PR can't opt out of Cannes because it shapes CMO views

CANNES, FRANCE: The week on La Croisette rolls remorselessly on as the awards for different disciplines are unveiled each evening at the Palais de Festival.

CANNES, FRANCE: The week on La Croisette rolls remorselessly on as the awards for different disciplines are unveiled each evening at the Palais de Festival.

Last night it was the turn of Creative Effectiveness, Media, Mobile, and Outdoor, and some of the same campaigns reared their head as had done on Monday night for the PR, Direct, and Promo & Activation categories.

A few examples included ALS Foundation in the Netherlands, which added a Media Silver Lion to its Direct Gold for its "I Have Already Died" campaign. PR Grand Prix winner Banco Popular de Puerto Rico added a Media Bronze for its "The Most Popular Song" activity. And American Express' Direct and Promo Grand Prix and PR Bronze honoree "Small Business Gets an Official Day" will undoubtedly snap up more awards before the week is out.

It's another indication of the way ad agencies, especially, carpet bomb the awards categories in their mission for winners, the increasingly thin dividing lines between the award categories, and the way the different marketing disciplines are essentially playing in the same sandbox.

It is leading some global PR agency chief executives to ponder whether they should completely drop the term PR from everything they do, as communications becomes more of their byword.

And it hasn't gone unnoticed by the likes of Olivier Fleurot, CEO of Publicis' PR arm MSLGroup, that the winning work is often carried out for foundations or non-profits. "Ad agencies can be more daring and take more risks" with these types of client, notes Fleurot, whose agency was the only PR network to carry home a PR Lion, for its Stockholm office's "Ariel Fashion Shoot" work for Procter & Gamble Nordic.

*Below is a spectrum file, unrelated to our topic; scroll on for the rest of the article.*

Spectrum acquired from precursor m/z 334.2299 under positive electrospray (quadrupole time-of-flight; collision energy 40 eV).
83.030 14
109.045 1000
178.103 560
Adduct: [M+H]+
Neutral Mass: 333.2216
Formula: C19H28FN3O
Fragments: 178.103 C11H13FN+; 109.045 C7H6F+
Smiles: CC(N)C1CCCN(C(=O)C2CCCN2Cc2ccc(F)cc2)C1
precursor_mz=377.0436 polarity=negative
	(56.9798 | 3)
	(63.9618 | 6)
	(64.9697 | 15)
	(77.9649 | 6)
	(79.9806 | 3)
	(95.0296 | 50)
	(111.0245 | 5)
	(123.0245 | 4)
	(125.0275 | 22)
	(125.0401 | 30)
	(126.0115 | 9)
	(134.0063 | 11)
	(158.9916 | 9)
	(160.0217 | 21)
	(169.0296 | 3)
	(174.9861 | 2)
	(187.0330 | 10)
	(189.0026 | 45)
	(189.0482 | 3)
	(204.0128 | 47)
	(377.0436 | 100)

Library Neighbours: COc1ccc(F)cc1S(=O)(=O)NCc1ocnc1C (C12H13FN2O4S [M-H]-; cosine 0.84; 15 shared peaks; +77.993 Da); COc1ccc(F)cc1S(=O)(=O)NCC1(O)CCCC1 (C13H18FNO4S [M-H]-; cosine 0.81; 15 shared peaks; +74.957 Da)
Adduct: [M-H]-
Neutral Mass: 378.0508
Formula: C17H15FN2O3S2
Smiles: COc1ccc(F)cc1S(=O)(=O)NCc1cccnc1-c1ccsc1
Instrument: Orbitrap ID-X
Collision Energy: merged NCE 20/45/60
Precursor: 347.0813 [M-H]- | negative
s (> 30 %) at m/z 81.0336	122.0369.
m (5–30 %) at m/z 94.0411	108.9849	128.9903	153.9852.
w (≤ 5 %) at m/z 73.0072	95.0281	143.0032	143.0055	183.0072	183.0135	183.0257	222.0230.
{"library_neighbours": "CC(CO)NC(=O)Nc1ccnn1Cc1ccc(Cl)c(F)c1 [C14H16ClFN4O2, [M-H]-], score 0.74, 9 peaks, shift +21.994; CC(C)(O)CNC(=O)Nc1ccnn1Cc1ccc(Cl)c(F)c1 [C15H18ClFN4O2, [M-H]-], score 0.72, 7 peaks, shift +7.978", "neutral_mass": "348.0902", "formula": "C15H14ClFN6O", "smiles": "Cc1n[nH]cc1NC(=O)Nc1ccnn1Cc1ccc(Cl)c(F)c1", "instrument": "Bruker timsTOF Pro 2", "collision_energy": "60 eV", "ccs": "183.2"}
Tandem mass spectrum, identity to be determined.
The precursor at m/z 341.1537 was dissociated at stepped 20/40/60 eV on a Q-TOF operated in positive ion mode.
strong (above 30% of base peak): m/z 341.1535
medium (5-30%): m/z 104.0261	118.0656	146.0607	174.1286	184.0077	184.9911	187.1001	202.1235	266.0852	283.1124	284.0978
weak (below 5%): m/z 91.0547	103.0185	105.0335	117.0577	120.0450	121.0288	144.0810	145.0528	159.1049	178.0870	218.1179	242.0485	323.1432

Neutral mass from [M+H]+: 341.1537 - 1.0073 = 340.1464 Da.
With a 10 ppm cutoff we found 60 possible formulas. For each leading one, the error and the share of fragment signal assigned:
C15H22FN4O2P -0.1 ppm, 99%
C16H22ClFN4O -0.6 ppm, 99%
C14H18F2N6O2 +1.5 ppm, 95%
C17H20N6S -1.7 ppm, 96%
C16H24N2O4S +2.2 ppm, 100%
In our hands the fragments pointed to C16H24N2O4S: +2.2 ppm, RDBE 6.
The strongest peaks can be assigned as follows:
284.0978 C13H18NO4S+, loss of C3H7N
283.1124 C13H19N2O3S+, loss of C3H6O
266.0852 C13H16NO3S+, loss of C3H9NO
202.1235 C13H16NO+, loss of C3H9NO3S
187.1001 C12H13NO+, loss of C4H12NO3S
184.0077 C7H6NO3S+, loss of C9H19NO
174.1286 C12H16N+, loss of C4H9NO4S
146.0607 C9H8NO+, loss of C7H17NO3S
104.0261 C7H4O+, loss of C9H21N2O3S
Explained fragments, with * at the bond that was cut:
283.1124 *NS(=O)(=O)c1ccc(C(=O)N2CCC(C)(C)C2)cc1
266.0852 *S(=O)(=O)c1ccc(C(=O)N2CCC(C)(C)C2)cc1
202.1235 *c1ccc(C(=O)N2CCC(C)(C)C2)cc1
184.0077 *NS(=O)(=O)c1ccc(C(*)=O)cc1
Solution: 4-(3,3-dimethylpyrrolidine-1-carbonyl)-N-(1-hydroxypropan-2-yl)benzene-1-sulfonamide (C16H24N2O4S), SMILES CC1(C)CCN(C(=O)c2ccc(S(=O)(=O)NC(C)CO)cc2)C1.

There is still a sense that much of the winning work at Cannes is stunt-based, with little lasting impact, with CLM BBDO's "Naked Man" cited as just one notable example. The campaign, produced in France for e-tailer La Redoute, won in the Best Crisis or Issue Management category, turned on its head an embarrassing situation where a naked man was discovered in the background of a picture for a children's website.

A hunted fake fails website was created and users were asked to try and find fake fails among thousands of pictures. The activity helped take back control of La Redoute's online reputation.

It's all a long way from the strategic and high-level counsel firms are offering their clients in the real world of PR, but that work is often hard or impossible to talk about, especially in the context of having to produce a glossy video to tell the story. As Fleurot says: "Most true crisis work is behind the scenes."

Richard Edelman, boss of the world's largest PR firm, which has engaged relatively lightly with Cannes, says the  awards just don't reflect the modern world of PR, rather it is "like a PR line extension of advertising." "PR is so much more than that," he adds.

But Edelman is adamant that it is not good enough to say the industry is going to opt out. "Maybe we should double down on the marketing work and opt out of the corporate stuff," he concludes.

As I said yesterday, PR shouldn't beat itself up about this, but the senior client marketing community is out in force in Cannes and they are going to come away with certain perceptions about PR from the event that aren't necessarily closely related to reality. 

PR must work hard to ensure CMOs understand - and back - the core PR industry.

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